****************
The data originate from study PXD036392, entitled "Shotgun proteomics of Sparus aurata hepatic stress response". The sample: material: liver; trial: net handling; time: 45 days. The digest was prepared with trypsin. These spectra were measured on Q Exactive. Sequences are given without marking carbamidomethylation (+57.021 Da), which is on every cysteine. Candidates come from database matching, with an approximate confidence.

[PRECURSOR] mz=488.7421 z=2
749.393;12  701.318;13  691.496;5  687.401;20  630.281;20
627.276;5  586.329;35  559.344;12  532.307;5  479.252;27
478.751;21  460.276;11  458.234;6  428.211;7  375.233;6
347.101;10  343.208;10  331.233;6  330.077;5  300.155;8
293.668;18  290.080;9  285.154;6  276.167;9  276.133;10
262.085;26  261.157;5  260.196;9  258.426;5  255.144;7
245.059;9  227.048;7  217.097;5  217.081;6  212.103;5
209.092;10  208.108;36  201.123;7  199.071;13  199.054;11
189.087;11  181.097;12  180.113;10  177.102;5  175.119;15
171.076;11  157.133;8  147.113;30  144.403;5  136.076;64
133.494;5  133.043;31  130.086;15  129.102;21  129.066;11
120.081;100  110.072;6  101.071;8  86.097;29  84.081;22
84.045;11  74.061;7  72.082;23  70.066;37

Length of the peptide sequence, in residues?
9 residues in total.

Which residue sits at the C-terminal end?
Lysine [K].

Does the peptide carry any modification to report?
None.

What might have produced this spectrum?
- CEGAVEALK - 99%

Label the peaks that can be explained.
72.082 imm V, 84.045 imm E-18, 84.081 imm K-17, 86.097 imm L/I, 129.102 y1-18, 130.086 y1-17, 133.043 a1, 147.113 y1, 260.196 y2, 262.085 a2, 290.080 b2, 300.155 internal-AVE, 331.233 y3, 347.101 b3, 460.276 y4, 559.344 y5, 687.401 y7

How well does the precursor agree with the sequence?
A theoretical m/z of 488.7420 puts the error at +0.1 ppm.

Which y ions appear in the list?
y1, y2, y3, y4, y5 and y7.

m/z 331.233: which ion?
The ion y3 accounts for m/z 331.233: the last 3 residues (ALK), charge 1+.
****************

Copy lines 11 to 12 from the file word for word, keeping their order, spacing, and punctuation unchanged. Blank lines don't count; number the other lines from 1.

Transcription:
189.087;11  181.097;12  180.113;10  177.102;5  175.119;15
171.076;11  157.133;8  147.113;30  144.403;5  136.076;64